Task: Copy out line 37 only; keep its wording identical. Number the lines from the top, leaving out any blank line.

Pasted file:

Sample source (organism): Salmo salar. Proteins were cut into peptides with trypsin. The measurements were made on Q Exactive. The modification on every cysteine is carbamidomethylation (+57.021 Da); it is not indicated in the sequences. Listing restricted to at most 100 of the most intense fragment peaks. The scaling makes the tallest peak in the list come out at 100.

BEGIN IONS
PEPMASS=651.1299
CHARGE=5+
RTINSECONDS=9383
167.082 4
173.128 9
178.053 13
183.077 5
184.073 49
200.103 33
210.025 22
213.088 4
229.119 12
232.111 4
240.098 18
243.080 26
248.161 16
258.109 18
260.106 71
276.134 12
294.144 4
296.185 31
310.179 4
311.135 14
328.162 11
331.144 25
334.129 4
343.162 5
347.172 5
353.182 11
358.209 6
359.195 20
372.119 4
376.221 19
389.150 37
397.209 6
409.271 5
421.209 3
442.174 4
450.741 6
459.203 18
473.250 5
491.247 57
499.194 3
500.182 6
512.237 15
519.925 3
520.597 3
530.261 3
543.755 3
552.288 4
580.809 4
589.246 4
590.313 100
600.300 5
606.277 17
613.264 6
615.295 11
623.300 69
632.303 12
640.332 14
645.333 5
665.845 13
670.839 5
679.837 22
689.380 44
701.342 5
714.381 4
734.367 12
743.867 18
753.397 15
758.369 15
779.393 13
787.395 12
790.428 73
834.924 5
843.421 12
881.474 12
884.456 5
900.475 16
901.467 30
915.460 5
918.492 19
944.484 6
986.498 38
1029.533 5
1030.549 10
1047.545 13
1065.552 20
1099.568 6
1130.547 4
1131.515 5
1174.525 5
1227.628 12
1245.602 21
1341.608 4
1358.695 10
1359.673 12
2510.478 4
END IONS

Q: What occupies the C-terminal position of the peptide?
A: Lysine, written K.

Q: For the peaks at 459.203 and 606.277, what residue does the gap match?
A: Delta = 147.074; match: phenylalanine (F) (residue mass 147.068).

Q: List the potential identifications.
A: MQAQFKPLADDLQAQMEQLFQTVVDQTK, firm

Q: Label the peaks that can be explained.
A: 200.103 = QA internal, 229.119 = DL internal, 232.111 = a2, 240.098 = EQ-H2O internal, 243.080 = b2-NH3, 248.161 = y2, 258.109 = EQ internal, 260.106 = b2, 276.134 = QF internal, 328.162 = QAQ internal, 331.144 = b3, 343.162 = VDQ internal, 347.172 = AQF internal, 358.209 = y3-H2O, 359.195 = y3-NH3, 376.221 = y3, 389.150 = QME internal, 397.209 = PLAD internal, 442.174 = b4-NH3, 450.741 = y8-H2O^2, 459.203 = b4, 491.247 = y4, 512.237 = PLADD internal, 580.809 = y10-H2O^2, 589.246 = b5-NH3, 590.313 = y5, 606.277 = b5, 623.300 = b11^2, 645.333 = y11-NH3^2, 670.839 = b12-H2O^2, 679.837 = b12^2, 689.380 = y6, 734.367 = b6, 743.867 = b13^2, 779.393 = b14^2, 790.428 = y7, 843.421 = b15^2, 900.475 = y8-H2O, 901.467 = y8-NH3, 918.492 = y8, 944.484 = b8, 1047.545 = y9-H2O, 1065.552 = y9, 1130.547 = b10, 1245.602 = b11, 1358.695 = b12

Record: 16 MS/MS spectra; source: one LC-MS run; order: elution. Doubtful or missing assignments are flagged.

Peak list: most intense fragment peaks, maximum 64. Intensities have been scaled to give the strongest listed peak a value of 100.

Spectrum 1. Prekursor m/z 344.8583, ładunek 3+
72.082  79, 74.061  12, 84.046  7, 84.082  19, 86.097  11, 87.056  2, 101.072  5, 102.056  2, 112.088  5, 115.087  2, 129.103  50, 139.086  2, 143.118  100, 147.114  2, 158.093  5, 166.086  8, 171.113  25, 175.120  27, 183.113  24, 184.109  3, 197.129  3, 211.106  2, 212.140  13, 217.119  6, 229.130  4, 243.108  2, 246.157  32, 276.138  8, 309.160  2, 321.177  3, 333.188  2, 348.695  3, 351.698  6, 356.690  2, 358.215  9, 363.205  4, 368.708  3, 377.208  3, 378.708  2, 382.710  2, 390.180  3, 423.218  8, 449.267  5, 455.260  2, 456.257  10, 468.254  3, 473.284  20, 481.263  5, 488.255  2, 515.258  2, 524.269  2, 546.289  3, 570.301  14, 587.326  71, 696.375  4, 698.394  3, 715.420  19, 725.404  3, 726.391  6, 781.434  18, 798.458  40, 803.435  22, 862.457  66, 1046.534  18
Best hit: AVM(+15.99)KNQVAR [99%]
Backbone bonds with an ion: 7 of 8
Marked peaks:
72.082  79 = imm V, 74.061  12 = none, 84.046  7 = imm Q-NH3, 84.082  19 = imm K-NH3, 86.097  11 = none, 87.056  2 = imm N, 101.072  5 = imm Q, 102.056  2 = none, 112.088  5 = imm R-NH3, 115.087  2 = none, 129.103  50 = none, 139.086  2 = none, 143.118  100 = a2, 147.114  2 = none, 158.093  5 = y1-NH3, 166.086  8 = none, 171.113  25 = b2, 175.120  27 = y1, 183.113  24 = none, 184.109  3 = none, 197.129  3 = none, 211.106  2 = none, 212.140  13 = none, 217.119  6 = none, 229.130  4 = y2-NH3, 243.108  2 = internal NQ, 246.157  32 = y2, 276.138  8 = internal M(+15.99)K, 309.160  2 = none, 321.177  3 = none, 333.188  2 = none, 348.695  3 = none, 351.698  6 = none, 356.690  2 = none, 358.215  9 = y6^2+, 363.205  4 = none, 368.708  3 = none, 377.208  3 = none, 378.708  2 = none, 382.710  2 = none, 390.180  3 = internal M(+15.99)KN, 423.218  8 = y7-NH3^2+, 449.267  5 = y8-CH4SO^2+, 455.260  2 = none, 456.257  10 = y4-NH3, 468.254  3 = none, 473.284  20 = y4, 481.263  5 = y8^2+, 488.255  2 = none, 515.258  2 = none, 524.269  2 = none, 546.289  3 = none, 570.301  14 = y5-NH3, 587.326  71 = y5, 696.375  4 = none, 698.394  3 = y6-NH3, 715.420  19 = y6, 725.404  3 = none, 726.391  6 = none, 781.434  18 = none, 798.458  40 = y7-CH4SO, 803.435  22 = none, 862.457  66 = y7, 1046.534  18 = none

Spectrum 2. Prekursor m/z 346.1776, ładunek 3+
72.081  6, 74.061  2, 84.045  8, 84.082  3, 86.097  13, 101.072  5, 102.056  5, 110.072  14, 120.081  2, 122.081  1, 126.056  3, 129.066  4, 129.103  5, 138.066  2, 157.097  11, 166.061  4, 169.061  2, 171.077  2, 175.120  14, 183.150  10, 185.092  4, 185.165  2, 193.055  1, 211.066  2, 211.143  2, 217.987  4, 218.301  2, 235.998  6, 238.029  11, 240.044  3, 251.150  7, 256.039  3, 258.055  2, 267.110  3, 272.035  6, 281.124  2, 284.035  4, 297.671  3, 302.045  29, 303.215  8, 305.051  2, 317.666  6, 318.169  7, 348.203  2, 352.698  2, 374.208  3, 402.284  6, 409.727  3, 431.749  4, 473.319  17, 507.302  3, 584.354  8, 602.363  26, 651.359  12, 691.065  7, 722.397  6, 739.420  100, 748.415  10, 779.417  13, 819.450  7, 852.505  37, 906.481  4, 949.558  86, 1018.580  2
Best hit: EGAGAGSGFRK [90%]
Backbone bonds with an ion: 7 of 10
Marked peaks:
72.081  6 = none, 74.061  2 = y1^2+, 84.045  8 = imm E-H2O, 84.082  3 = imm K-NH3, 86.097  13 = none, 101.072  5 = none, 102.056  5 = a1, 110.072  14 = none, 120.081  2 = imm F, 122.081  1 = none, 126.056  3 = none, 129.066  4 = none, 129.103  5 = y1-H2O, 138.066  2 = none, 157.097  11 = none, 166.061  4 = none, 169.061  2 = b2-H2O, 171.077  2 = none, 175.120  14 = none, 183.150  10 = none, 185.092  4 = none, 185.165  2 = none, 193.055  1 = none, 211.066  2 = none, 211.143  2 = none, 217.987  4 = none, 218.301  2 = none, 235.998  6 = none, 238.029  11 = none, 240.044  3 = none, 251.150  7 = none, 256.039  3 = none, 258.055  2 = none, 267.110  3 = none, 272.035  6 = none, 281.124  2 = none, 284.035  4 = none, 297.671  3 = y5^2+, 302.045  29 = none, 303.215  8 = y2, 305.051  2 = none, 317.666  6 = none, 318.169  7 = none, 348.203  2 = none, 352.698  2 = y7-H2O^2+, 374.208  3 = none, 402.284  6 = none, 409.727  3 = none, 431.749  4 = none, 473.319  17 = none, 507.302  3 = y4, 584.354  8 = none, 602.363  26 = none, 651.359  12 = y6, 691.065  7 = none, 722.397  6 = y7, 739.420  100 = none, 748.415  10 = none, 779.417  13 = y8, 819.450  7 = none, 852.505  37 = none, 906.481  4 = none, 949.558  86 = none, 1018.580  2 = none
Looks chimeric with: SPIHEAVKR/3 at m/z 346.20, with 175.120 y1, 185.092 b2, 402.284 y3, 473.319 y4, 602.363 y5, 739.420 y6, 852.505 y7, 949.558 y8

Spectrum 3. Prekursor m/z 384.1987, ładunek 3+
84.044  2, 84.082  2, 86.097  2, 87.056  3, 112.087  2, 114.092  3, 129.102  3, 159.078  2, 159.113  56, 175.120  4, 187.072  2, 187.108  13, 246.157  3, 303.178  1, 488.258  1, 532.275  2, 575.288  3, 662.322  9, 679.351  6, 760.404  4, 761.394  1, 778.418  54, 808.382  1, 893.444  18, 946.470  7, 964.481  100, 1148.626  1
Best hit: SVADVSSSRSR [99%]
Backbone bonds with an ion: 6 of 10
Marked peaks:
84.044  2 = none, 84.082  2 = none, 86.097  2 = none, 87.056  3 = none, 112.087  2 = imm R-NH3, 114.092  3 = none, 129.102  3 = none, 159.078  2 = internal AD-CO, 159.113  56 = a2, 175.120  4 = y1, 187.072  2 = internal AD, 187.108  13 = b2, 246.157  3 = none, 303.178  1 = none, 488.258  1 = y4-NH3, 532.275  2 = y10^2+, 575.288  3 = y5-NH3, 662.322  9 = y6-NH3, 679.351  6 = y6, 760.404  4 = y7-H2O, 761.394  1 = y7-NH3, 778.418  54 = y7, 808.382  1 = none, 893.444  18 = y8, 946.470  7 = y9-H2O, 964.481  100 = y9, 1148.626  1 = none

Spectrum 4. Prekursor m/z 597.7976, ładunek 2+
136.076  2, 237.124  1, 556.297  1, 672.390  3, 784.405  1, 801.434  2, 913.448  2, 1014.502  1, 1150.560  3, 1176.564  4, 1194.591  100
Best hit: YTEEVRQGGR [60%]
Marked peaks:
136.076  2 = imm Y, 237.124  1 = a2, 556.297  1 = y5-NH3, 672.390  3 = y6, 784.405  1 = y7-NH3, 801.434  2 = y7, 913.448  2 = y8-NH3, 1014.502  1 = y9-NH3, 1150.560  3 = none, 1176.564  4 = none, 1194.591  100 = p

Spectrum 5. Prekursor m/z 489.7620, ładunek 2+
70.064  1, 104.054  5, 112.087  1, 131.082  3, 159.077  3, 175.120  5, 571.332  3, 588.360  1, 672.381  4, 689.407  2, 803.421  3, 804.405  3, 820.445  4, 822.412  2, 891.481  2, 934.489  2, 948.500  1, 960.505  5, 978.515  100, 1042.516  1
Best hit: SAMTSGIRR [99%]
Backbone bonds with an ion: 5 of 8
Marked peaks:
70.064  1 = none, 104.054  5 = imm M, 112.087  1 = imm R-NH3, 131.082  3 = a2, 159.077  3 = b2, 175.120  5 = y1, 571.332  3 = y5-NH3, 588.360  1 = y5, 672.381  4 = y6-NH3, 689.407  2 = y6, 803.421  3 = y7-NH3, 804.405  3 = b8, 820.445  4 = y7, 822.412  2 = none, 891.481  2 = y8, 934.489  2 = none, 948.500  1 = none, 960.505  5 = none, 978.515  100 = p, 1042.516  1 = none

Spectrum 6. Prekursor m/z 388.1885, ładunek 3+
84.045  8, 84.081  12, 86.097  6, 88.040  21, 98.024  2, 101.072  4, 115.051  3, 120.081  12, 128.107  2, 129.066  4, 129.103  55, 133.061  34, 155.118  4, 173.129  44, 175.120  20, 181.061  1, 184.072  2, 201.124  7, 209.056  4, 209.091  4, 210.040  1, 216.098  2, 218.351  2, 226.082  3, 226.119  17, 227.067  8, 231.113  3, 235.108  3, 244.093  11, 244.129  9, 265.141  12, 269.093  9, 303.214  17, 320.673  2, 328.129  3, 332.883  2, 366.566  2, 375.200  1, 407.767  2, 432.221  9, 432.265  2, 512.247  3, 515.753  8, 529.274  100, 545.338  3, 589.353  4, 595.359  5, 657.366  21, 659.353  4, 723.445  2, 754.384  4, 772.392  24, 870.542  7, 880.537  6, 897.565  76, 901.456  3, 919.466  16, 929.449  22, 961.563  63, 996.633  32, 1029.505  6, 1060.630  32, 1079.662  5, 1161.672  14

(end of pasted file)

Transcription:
397.209 6